Books Fiction: What Maisie knew

THE GOD CHILD by Paul Sayer, Bloomsbury pounds 14.99

The opening to this novel is pure Stephen King: "I hate the wind. The way it bangs off the sea," the protagonist's elderly mother says, holed up in the winter-emptied bar of her clifftop hotel. "You think something dreadful's going to happen." Her son Harold Broome is 39, back in the fuggy nest after a disastrous marriage and a long adult slide between failing businesses. Chafed by memories and self-recrimination, he meanders through the grey March days. Each Friday night his small release is to walk the wet streets of his east Yorkshire town, "the wind's slapping hands at my back", to a pub and a few pairs of pints with a dull friend from school.

A dozen pages in, Sayer slips a shock into this routine. As Broome sits, his boredom blunted by bitter, his niece Maisie walks in. She is supposed to be at university in Newcastle, and on her arm is a young man with small, aggressive eyes; Broome steps over. A frosty greeting quickly becomes an insult, a shove, raised fists in the cold alley outside. Broome stalks home, humiliated. Then Maisie rings from her house across town: the young man is dead.

Sayer chases nimbly through the genre plot development. The dead man is in Maisie's kitchen, leaking blood from a hole the width of a chopping blade. Maisie says she did it. Broome, after a finely-caught ecstasy of hesitation and impulsion - "there simply wasn't time to think" - decides to stop her ringing the police. Maisie is his niece and something of a miracle in his eyes: born two months premature after a car crash that killed her mother. The Broomes know Maisie as the God Child; Harold will get rid of the body for her.

One minute, it is the easiest thing in the world: just drag the body into the car boot, jam the parcel shelf down on top, throw in a shovel, and head inland for the woods. The next, the family favour is impossible, soul-corroding: a trip to the DIY centre to buy quicklime dissolves into a sweating nightmare of suspicious glances, security cameras, and a small girl complaining about the funny smell in the car park. Broome makes countless small mistakes. Brown blood patches mark his clothes; a farmer spots him beside the wood, still giddy from the digging. But Broome gets it done, and waits for time and decomposition to finish the job.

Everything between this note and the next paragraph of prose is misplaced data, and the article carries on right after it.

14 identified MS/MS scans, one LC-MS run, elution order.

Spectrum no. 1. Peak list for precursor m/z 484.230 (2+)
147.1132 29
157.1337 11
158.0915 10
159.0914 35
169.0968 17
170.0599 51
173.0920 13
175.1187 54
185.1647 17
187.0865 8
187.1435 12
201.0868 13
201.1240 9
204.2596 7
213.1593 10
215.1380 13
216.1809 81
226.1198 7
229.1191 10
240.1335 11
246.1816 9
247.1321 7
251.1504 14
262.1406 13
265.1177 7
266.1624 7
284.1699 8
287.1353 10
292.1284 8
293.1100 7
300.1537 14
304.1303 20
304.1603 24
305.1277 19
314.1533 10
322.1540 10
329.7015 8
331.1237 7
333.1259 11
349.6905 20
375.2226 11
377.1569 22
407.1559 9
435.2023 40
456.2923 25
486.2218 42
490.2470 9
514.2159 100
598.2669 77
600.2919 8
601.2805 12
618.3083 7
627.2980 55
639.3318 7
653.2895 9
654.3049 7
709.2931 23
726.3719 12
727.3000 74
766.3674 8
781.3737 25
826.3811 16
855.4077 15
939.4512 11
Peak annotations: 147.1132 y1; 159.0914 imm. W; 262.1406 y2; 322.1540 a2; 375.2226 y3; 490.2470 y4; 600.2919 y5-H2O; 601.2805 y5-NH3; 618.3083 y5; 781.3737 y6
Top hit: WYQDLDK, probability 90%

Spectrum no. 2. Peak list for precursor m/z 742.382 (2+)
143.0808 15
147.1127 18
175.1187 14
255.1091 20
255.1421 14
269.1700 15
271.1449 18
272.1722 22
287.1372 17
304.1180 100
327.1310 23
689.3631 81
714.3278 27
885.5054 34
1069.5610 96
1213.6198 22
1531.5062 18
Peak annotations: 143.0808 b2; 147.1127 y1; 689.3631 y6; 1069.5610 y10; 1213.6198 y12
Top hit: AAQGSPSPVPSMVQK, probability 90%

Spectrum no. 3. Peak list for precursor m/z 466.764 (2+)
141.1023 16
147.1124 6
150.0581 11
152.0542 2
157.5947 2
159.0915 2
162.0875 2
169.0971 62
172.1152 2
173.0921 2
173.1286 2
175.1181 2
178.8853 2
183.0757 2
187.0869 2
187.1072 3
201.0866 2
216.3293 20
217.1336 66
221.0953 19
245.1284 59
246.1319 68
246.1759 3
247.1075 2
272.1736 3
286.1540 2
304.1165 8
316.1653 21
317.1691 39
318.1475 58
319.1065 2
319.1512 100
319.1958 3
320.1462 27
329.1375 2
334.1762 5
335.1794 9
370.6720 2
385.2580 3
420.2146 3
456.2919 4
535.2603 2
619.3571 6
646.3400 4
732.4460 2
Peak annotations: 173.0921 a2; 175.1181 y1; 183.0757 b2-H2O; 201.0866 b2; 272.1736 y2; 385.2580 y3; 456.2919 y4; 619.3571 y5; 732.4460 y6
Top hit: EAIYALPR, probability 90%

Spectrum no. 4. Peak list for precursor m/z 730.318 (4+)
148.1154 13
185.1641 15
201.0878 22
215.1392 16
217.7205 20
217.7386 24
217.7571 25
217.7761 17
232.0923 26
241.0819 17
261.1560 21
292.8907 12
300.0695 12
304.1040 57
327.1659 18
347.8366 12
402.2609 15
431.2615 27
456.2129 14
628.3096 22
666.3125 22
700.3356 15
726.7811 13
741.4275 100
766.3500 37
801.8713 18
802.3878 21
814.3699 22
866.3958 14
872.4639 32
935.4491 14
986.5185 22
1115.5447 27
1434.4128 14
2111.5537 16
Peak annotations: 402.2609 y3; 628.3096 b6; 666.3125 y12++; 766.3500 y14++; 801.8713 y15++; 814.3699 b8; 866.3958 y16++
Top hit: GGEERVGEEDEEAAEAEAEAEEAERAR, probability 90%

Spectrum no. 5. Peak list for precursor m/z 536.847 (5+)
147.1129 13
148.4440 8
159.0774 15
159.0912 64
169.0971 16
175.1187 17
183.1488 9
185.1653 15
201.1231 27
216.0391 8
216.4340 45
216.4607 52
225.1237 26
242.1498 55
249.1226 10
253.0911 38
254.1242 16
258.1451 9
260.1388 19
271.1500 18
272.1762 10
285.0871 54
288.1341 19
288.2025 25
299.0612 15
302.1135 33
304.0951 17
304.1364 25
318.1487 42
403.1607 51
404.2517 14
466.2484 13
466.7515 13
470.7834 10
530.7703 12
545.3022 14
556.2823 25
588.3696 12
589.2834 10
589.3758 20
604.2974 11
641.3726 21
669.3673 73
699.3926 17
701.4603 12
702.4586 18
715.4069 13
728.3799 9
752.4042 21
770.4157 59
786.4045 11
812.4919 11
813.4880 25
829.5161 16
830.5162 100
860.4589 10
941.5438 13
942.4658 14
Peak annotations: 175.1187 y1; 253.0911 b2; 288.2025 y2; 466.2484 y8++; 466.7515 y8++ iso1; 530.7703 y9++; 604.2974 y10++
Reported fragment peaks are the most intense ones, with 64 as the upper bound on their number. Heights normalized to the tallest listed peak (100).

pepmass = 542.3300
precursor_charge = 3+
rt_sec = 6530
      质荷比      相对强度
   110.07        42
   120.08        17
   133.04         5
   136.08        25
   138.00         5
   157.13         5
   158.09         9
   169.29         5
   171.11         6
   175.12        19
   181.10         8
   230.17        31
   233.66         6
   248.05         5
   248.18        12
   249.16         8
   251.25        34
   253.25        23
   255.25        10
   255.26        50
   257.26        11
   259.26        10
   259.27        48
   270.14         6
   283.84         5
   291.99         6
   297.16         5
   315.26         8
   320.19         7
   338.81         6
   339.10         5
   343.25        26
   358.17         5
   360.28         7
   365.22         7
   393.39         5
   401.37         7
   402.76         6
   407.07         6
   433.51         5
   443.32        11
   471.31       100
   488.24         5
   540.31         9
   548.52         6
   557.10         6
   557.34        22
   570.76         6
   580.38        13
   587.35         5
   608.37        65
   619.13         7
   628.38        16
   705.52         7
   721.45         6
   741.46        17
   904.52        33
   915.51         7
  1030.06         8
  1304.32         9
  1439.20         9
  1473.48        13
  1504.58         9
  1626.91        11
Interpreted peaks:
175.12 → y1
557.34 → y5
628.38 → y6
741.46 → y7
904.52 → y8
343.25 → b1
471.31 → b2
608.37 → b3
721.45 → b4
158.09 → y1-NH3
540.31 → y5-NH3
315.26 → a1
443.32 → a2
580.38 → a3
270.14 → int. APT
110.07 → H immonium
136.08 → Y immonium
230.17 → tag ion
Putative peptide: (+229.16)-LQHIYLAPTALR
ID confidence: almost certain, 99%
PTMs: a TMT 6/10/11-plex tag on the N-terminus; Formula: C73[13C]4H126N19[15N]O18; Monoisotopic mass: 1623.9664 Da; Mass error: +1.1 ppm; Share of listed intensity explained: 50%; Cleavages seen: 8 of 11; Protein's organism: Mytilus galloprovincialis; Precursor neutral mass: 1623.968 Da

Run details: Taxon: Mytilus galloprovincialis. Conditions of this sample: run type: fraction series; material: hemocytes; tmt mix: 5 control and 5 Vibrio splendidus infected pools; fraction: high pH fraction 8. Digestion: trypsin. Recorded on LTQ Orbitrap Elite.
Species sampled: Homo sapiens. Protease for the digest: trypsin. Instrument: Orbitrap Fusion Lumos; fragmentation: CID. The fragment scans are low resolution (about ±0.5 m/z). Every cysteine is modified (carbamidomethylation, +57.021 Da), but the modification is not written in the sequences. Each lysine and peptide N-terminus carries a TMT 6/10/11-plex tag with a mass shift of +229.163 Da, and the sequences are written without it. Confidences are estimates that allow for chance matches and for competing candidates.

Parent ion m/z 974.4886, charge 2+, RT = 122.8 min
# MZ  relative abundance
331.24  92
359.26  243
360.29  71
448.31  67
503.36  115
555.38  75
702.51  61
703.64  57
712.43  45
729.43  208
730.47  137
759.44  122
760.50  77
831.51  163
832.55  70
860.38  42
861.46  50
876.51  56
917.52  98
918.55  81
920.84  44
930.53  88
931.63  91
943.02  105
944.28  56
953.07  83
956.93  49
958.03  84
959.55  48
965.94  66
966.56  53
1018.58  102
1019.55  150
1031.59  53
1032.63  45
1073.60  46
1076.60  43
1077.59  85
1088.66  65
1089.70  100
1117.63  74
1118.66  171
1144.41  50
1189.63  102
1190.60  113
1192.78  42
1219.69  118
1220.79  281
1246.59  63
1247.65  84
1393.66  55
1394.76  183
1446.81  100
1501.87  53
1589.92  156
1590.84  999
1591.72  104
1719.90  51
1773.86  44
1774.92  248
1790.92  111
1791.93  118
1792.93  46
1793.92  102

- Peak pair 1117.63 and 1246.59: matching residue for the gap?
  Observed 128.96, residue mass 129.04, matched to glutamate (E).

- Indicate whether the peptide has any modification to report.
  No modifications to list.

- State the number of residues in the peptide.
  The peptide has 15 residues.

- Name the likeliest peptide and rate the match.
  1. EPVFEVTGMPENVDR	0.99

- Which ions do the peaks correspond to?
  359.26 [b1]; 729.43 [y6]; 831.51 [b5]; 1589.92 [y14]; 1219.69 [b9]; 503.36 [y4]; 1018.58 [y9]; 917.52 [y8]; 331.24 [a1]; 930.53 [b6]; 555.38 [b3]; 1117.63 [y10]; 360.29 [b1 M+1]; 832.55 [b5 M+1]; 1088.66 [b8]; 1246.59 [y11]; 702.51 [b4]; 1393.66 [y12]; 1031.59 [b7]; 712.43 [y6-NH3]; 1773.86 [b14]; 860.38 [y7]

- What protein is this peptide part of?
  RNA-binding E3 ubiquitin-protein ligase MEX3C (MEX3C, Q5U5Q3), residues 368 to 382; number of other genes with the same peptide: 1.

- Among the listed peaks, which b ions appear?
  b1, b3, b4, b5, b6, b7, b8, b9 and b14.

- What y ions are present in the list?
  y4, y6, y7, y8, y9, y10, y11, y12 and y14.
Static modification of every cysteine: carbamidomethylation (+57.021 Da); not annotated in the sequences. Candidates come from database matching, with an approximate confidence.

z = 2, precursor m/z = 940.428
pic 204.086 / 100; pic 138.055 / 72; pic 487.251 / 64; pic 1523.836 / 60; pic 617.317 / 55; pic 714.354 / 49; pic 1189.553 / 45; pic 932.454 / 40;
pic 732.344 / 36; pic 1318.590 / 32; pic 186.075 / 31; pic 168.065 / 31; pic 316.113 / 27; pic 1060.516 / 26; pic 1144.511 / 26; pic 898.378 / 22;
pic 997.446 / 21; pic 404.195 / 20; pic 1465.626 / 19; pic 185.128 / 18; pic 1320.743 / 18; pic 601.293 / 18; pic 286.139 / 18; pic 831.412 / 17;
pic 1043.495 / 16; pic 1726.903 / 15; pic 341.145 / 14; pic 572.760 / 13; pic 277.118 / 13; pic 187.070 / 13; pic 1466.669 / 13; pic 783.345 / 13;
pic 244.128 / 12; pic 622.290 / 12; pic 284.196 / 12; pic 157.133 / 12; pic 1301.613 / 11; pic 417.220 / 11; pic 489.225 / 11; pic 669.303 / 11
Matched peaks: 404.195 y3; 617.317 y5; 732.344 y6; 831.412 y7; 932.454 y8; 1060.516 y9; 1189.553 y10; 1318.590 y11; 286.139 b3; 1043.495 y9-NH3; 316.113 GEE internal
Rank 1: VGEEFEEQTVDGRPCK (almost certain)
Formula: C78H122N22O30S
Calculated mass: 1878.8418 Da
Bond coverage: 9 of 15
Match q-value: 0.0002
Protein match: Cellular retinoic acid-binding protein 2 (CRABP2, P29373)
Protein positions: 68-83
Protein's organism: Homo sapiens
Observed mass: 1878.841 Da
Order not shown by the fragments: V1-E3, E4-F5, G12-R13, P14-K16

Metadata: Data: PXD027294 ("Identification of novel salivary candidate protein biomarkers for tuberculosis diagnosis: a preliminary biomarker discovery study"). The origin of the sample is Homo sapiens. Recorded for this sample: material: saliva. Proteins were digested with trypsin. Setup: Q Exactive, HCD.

They don't, of course. As summer blazes in, a detective, then the dead man's relations, arrive from Newcastle. Short crisp chapters end in frights and revelations. As the remaining pages thin down, expectations thicken of a flight along the cliffs, or some violent showdown at the hotel, mother hiding from the gunshots behind her favourite barstool.

But the book passes up these possibilities for something more subtle. Sayer's writing is spare and cool, slightly at odds with the melodrama it carries; at the end, his tone of seaside resignation, of lives stilled between the town's great sweep of beach and sky, begins to infect and slow the pace of events. Broome is questioned and accused, he in turn demands the truth from Maisie - yet all of these confrontations lack the back-and-forth decisiveness of a thriller climax, opting instead for friction and frustration, the stuff of Alan Bennett rather than Alistair MacLean. It doesn't quite work. Maisie and the dead man never become more than sketches. Broome's panics never boil into hysteria. Yet the eerie quiet that surrounds their final accommodation has its power. And leaves room for a sequel.

Arts and Entertainment
British author Helen Macdonald, pictured with Costa book of the year, 'H is for Hawk'
booksPanel hail Helen Macdonald's 'brilliantly written, muscular prose' in memoir of a grief-stricken daughter who became obsessed with training a goshawk
Arts and Entertainment
Tom DeLonge has announced his departure from Blink-182

music
Arts and Entertainment
The episode saw the surprise return of shifty caravan owner Susan Wright, played by a Pauline Quirke (ITV)

Review: Broadchurch

TV
Arts and Entertainment
Ava DuVernay and David Oyelowo are teaming up for a Hurricane Katrina drama

film
Arts and Entertainment
Just folk: The Unthanks

music
PROMOTED VIDEO
Arts and Entertainment
In the picture: Anthony LaPaglia and Martin Freeman in 'The Eichmann Show'

tv
Arts and Entertainment
Anne Kirkbride and Bill Roache as Deirdre and Ken Barlow in Coronation Street

tvThe actress has died aged 60
Have you tried new the Independent Digital Edition apps?
Arts and Entertainment

ebooksNow available in paperback
Arts and Entertainment

ebooks
Arts and Entertainment
Marianne Jean-Baptiste defends Joe Miller in Broadchurch series two

tv
Arts and Entertainment
The frill of it all: Hattie Morahan in 'The Changeling'

theatre
Arts and Entertainment